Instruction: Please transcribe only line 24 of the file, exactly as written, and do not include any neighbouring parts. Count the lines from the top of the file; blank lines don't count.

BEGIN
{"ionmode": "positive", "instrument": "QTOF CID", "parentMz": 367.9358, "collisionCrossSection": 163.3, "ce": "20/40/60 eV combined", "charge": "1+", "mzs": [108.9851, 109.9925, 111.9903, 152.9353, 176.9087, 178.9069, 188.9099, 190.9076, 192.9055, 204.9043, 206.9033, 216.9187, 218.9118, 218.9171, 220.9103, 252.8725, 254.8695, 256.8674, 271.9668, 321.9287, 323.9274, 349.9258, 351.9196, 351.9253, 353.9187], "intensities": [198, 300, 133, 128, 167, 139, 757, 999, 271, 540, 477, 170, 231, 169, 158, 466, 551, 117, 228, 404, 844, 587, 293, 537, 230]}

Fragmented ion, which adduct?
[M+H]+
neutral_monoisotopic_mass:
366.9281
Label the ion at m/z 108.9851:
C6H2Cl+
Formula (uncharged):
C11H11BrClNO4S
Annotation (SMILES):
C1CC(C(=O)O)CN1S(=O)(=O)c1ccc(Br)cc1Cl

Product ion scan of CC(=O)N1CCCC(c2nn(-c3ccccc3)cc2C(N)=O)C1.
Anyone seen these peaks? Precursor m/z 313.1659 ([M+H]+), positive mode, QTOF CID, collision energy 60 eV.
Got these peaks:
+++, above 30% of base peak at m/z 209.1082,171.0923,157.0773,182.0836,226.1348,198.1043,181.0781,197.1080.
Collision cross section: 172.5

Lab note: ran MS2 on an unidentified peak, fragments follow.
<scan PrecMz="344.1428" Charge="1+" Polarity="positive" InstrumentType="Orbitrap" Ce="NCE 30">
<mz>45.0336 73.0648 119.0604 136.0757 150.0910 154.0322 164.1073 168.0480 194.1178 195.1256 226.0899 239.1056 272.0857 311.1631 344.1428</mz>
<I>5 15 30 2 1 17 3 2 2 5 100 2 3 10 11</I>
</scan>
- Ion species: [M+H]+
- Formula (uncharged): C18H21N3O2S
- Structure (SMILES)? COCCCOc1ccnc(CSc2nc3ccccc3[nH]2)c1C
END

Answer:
- Structure (SMILES)? COCCCOc1ccnc(CSc2nc3ccccc3[nH]2)c1C